With the country’s economic dependency on climate-sensitive and climate-impactful industries (e.g. agriculture, forestry, extraction) climate change threatens to exacerbate vulnerability to extreme weather events and limit economic growth in certain sectors. This is because women and girls are exposed to environmental degradation and all forms of abuse. A recent Oxfam report (2019) [3] says climate-fueled disasters are forcing an estimated 20 million people a year from their homes especially in developing countries including Nigeria. For women and girls of reproductive age, displacement—the loss of their homes, livelihoods, and normal social structure—often means access to good sexual and reproductive services and information is disrupted or non-existent. Since the launch of the National Action Plan on Gender and Climate Change (NAPGCC) in 2020, to ensure national climate change processes, initiatives, programs, and policies in Nigeria mainstreamed gender considerations, concrete actions and effective strategies have not been activated to address gender and climate change in Nigeria towards achieving the objectives of the NAPGCC. Considering the monumental impact of climate change on Nigerian women, it is critically urgent to initiate the development of an implementation strategy framework and immediate development of next steps in implementing Nigeria’s Gender Action Plan. This is considerably in line with the county’s ratification of the Paris Agreement and submission of the first Nationally Determined Contribution (NDC) in 2017, and the National Adaptation Strategy and Plan of Action for Climate Change Nigeria (NASPA-CCN), which describes its adaptation priorities, bringing together existing initiatives, and priorities for future action.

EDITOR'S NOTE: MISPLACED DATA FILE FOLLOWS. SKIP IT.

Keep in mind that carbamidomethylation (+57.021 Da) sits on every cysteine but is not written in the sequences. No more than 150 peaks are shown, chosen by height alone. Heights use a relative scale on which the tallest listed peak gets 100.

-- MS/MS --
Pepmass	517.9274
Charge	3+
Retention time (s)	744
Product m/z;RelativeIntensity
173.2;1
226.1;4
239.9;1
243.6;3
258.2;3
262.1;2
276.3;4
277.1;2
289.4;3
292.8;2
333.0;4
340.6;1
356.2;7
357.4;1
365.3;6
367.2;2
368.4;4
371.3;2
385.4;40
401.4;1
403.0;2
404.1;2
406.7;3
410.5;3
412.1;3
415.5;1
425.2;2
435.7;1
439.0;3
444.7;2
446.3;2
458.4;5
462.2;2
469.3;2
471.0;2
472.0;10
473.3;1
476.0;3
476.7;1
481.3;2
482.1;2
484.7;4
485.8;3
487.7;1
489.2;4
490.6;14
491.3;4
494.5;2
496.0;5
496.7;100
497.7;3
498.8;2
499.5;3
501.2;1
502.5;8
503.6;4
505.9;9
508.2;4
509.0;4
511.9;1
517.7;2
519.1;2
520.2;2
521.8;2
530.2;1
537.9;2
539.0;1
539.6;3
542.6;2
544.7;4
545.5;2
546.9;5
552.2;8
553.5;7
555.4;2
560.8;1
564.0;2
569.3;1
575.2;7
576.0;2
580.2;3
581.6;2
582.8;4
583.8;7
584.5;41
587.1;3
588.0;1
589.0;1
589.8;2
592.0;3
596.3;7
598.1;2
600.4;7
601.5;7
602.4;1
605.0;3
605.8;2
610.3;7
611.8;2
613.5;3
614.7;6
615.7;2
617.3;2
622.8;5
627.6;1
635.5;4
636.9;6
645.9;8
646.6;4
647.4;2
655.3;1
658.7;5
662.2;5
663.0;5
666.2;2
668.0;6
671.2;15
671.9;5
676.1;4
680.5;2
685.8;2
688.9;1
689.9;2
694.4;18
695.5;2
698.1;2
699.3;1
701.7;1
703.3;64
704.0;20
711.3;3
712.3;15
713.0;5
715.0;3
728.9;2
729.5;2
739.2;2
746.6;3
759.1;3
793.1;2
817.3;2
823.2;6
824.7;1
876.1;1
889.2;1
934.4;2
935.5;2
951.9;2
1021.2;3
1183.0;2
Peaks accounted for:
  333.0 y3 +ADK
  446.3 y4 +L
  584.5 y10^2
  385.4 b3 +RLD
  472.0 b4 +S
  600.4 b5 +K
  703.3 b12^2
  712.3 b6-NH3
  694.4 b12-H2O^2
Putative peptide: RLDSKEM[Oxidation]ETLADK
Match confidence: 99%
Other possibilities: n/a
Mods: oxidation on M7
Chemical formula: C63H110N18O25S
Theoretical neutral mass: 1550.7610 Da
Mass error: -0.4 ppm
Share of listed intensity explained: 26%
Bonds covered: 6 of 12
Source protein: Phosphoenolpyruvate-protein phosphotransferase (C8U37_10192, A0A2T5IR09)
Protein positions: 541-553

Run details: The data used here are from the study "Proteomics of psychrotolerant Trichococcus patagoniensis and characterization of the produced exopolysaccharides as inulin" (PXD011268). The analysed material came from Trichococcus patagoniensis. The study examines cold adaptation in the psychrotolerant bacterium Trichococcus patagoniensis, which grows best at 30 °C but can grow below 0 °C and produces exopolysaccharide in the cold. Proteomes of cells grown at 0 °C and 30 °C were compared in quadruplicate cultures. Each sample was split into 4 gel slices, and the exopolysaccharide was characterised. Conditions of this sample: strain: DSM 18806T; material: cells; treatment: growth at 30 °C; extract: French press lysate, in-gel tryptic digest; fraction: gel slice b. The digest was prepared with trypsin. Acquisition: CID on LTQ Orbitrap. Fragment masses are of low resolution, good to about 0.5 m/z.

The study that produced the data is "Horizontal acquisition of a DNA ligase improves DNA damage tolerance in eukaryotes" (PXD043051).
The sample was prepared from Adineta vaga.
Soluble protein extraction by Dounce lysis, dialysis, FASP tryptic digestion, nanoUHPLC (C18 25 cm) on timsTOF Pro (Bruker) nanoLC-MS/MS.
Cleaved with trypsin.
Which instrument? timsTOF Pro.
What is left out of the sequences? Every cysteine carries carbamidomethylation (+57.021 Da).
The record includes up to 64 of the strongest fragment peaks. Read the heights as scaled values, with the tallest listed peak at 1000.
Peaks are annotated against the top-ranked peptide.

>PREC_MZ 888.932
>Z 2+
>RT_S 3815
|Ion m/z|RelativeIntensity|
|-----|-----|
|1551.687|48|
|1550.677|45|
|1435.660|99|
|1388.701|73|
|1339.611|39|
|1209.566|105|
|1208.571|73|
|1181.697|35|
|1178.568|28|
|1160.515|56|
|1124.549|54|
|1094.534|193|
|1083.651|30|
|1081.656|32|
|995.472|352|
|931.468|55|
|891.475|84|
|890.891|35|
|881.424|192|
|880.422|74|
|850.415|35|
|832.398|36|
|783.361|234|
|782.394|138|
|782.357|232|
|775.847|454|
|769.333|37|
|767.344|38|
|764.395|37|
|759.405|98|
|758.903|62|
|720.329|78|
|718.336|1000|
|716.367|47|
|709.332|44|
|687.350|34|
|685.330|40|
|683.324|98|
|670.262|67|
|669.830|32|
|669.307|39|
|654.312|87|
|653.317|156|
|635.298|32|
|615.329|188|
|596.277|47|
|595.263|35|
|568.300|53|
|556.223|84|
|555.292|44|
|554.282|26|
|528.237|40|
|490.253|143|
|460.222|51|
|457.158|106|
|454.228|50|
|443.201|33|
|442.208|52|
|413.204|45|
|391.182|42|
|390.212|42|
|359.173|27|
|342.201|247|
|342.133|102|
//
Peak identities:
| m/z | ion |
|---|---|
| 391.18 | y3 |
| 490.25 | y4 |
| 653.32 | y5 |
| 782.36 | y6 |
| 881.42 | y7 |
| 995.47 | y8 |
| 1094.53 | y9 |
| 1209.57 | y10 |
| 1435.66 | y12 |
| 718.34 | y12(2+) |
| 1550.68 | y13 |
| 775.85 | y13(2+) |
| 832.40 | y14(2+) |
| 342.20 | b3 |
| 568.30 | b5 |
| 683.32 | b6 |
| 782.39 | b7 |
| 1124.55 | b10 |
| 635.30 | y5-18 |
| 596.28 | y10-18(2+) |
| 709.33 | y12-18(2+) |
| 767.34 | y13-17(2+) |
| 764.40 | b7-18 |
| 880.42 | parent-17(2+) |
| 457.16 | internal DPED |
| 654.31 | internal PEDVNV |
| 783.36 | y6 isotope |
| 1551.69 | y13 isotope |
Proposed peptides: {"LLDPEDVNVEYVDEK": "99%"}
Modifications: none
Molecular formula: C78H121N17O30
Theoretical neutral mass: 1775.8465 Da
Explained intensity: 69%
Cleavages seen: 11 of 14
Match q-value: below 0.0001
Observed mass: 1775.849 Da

Part 11 Section 2.1 of the Action Plan provides for gender and climate change, mainstreaming gender with plans to develop innovative strategies while Part 11 Section 3.0 outlines the legal framework and policy mandate that includes international and regional convention and protocols on gender and climate action.

Feminist Movement and Leadership